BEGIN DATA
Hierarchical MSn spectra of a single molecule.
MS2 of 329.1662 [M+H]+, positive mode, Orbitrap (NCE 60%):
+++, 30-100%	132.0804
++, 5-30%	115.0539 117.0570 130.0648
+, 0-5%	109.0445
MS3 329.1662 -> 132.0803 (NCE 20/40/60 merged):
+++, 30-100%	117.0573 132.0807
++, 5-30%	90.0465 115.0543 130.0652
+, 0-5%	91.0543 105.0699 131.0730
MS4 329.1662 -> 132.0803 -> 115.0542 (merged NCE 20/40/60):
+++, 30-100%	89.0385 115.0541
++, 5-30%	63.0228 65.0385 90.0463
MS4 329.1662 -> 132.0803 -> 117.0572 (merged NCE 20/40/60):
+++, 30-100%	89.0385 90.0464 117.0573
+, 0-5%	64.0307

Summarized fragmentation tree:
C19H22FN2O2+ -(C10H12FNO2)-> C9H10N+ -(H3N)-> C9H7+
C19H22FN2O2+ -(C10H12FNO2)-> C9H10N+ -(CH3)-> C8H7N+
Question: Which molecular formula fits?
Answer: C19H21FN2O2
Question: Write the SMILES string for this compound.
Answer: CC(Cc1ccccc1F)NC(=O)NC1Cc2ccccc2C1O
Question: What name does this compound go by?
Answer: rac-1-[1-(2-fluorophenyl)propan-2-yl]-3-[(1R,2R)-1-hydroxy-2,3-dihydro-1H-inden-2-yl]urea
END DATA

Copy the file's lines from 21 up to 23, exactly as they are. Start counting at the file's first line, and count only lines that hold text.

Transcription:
Question: Write the SMILES string for this compound.
Answer: CC(Cc1ccccc1F)NC(=O)NC1Cc2ccccc2C1O
Question: What name does this compound go by?